Will adopting a cat cost money?

Are animal shelter cats too expensive?

In addition to the thousands of older, sick animals in our animal shelters that can hardly be transferred, thousands of kittens regularly come. Orphaned, found, saved. But also surrendered because "they" wanted to have young animals, which then found no buyers.

Many shy away from going to the animal shelter in search of a new cat - on the grounds that the nominal fee and the admission requirements are far too high. But this opinion is taken prematurely!

Thousands of kittens end up in the shelter

Animal shelters are looking for animal lovers who want to give one, or better two, of the stray cats a new home. Most owners of planned young animals want that too. In the classifieds papers the "animal market" swells regularly, especially in spring and early summer, "adorable kittens" are placed "only in good hands", are available for collection, are looking for "a good place".

The supply far exceeds the demand. And it is getting tight for the intermediaries: Most interested parties want a young animal. The older the cats get, the more drastically their chances of finding a place decrease.

Interested parties surprised by the nominal fee

A surprise awaits many first-time interested parties at the animal shelter who want to take at least one of their problem children away from the animal shelter: First they have to get one exact questioning undergo, then they will be one Nominal charge presents, after all, you still have to sign that one Pre- or post-inspection can take place. Unfortunately, this still puts off many interested parties when looking for a cat.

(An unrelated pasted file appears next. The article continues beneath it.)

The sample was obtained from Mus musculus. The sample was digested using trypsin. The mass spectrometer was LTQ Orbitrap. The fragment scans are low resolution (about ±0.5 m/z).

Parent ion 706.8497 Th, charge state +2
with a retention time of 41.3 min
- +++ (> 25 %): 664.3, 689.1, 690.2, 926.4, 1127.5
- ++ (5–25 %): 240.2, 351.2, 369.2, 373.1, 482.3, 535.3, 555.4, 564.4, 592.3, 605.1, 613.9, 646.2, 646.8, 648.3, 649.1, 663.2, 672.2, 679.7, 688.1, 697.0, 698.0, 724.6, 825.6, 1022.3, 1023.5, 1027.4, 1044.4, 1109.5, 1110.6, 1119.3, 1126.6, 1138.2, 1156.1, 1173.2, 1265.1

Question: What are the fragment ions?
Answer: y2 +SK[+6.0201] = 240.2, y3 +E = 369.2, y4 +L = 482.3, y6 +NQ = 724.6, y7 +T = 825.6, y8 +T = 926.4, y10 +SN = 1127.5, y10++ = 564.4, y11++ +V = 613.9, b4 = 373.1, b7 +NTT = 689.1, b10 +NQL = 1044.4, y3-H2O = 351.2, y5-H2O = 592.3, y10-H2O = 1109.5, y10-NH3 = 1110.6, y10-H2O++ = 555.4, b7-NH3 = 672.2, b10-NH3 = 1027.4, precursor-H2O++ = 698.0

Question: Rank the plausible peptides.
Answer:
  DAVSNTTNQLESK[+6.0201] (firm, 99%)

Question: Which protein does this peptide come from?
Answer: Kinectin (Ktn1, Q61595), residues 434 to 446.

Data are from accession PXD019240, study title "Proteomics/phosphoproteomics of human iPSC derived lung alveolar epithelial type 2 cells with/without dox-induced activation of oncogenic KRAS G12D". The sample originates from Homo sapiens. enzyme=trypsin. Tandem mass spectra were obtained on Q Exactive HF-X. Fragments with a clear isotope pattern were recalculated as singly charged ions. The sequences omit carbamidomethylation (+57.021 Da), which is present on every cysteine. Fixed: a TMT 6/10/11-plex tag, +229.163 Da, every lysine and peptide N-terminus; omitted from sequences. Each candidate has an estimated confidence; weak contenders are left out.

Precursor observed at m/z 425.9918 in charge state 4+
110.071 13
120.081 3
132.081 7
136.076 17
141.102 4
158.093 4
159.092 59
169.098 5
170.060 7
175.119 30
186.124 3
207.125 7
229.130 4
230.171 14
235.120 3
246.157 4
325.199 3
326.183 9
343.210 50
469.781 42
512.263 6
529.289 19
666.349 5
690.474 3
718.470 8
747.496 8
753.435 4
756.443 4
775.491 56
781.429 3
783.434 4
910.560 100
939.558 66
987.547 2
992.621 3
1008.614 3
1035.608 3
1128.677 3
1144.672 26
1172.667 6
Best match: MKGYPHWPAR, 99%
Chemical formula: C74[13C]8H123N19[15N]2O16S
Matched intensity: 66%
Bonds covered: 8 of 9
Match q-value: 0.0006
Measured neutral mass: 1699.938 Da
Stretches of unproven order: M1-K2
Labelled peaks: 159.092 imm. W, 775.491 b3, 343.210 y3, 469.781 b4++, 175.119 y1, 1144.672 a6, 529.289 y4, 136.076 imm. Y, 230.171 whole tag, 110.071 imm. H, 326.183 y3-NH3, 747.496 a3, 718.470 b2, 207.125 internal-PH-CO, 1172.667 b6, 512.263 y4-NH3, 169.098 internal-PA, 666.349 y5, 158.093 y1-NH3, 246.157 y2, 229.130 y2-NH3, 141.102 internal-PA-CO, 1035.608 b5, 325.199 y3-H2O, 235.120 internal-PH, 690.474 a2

7 reasons for the nominal fee in the animal shelter

But the nominal fee that is due when adopting a cat in the animal shelter is important and sensible. It is around 100 euros for a cat and should not deter animal lovers from going to the animal shelter.

  • Shelters don't want to give away cats that brought on a whim and is brought back after a few weeks.
  • Every animal in the home costs money every day. Shelters need every penny to get that current costs cover up.
  • The new cat owner saves the basic vaccination, the check at the vet, identification by chip and registration and, for older animals, also castration.
  • Questioning, follow-up permission and monetary demands are required to deter laboratory animal dealers, middlemen (who subsequently sell the animal) and fur dealers.
  • The gift cat from private or from the farm is much more expensive in the long term because it is very likely to be unvaccinated, unmarked or neutered. Also, you cannot be sure whether the cat is healthy and has been checked by a veterinarian.
  • The new owner gets to the animal too detailed advice and can contact the shelter at any time with questions.
  • Those who refuse to pay money, provide information about themselves and welcome the inspector may not care too much about the animal.

Anyone who decides to take in a cat must be aware that the animal running costs will cause. Acquisition costs for the initial setup, regular examinations and treatments at the vet, feed - only those who are sure that they can cope with this financial burden for years should opt for a cat as a pet.